Dinnerware service for eight. A gourmet coffee press. A set of thick towels.
Now, add pizza to your list of desired wedding gifts.
Domino’s Pizza has announced that it’s launching a wedding registry.
“Our registry aims to bring couples together over their shared love of pizza," spokeswoman Jenny Fouracre said in a statement. “We hear often from customers that Domino’s was a part of their big day, from proposals to after-hours meals at their wedding. We wanted to make it easier for people to ask for and receive something that they’ll really use.”
The chain, based in Ann Arbor, Mich., is offering e-gift cards of various denominations, so friends and family can treat the couple to everything from food for a bachelorette party to a post-nuptials date night. Examples of packages include “Bust Out the Fine China” and “The Wedding Night.”
Pizza may not be an upper "crust" gift, and the traditional registry stalwarts like William Sonoma, Macy's or Bed Bath and Beyond have been joined with the more downmarket Target and Sears. But weddings are, after all, a $58 billion-plus industry, according to market research firm IBISWorld.
Pizza gift cards range from $20 to $100, according to the registry Web site. The recipients may order whatever combination of food they want.
Laura Krahel, 24, of Canton, Mich., signed up online for the Domino's Pizza registry on Tuesday, though for traditional housewares. She and fiance Curtis Crosier, 25, are registered at zola.com.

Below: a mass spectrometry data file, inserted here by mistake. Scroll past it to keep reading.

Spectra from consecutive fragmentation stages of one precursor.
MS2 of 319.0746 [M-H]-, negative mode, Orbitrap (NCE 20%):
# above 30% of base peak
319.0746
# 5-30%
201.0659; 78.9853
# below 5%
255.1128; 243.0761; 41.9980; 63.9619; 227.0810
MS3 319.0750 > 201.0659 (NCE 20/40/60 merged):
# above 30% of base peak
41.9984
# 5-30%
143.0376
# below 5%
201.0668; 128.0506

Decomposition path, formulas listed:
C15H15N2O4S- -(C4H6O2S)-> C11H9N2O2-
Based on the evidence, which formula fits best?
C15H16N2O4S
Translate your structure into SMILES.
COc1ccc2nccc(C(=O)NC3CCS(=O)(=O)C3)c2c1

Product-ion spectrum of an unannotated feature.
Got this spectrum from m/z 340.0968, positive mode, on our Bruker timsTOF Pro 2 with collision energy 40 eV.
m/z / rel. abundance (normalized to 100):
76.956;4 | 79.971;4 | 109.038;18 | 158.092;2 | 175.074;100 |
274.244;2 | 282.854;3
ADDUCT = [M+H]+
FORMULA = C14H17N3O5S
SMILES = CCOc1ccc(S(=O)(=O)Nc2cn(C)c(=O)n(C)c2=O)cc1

"I just thought it was really fun. We order pizza all the time and we make pizza at home. We have a regular registry and I know a lot of groomsmen who’d want to give Curtis this gift instead of maybe buying something for the kitchen," said the advertising executive, who's getting married in June.
Krahel plans to have her mother include a mention of Domino's on her bridal shower invitations.
"I posted it to Facebook yesterday and got 70 likes on it and I thought, 'We might get a lot of pizza, but that might be awesome. We can share with all out guests or our bridal party or we could donate it.'"
But wedding planner Nicola Wilson in Milford, Mich., isn't convinced. Se thinks it's just a fad.
"I can't really imagine my clients doing that. Maybe it's a novelty for a year," she said. "Maybe it’s the same as giving a gift certificate to nice restaurant, but it's not the same.... Maybe it's more for the budget market."